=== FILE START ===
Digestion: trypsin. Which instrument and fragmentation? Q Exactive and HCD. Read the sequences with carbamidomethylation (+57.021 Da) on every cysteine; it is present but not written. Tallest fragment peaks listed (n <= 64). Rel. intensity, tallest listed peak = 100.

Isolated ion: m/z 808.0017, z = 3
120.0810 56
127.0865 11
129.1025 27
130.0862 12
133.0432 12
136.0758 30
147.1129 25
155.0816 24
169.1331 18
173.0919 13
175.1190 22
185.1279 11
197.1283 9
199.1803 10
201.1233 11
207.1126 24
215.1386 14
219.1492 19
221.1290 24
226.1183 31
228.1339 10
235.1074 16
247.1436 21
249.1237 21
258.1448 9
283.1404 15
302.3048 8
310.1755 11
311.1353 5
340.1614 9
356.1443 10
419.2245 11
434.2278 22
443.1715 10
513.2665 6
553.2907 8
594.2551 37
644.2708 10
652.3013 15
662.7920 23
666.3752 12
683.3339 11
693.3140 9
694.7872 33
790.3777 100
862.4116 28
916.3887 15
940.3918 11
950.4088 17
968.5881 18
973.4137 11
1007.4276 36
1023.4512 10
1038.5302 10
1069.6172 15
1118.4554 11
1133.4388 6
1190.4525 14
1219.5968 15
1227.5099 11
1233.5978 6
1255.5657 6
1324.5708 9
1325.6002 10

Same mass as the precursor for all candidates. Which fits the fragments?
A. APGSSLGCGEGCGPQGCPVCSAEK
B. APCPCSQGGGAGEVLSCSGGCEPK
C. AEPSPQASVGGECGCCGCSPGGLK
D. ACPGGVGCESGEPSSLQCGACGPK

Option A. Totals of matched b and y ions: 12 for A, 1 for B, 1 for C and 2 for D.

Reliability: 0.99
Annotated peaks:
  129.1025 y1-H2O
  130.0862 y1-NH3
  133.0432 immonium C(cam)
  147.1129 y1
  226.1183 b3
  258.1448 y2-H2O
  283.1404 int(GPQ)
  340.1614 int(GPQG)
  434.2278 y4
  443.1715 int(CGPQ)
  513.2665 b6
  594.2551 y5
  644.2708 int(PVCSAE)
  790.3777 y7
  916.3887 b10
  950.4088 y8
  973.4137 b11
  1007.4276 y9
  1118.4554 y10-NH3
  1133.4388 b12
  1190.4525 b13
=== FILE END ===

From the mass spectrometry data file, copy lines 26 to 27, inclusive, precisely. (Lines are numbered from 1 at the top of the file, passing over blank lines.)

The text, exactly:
249.1237 21
258.1448 9